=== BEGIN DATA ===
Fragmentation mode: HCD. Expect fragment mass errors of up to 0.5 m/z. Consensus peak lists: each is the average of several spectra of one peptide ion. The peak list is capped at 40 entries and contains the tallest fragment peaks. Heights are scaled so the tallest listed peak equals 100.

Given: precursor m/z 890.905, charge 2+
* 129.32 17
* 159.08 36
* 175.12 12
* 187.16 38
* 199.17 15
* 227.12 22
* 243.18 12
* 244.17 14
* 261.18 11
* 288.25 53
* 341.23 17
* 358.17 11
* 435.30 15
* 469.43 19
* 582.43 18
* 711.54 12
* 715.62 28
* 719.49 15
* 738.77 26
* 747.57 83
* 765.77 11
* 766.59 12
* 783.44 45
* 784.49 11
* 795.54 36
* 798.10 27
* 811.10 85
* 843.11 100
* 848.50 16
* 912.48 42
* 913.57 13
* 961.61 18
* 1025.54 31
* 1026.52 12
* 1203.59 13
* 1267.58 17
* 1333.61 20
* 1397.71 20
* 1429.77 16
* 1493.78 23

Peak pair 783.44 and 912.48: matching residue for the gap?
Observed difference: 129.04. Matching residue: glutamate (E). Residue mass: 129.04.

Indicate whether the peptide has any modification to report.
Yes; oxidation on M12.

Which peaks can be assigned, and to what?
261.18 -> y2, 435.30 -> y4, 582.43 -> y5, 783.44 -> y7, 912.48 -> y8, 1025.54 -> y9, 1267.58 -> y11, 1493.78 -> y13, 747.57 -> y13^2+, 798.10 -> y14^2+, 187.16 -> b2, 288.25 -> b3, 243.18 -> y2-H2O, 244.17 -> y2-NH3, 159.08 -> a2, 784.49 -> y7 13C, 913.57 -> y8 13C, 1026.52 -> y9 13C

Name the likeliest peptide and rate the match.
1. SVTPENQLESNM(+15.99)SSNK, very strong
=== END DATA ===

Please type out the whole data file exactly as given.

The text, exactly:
Fragmentation mode: HCD. Expect fragment mass errors of up to 0.5 m/z. Consensus peak lists: each is the average of several spectra of one peptide ion. The peak list is capped at 40 entries and contains the tallest fragment peaks. Heights are scaled so the tallest listed peak equals 100.

Given: precursor m/z 890.905, charge 2+
* 129.32 17
* 159.08 36
* 175.12 12
* 187.16 38
* 199.17 15
* 227.12 22
* 243.18 12
* 244.17 14
* 261.18 11
* 288.25 53
* 341.23 17
* 358.17 11
* 435.30 15
* 469.43 19
* 582.43 18
* 711.54 12
* 715.62 28
* 719.49 15
* 738.77 26
* 747.57 83
* 765.77 11
* 766.59 12
* 783.44 45
* 784.49 11
* 795.54 36
* 798.10 27
* 811.10 85
* 843.11 100
* 848.50 16
* 912.48 42
* 913.57 13
* 961.61 18
* 1025.54 31
* 1026.52 12
* 1203.59 13
* 1267.58 17
* 1333.61 20
* 1397.71 20
* 1429.77 16
* 1493.78 23

Peak pair 783.44 and 912.48: matching residue for the gap?
Observed difference: 129.04. Matching residue: glutamate (E). Residue mass: 129.04.

Indicate whether the peptide has any modification to report.
Yes; oxidation on M12.

Which peaks can be assigned, and to what?
261.18 -> y2, 435.30 -> y4, 582.43 -> y5, 783.44 -> y7, 912.48 -> y8, 1025.54 -> y9, 1267.58 -> y11, 1493.78 -> y13, 747.57 -> y13^2+, 798.10 -> y14^2+, 187.16 -> b2, 288.25 -> b3, 243.18 -> y2-H2O, 244.17 -> y2-NH3, 159.08 -> a2, 784.49 -> y7 13C, 913.57 -> y8 13C, 1026.52 -> y9 13C

Name the likeliest peptide and rate the match.
1. SVTPENQLESNM(+15.99)SSNK, very strong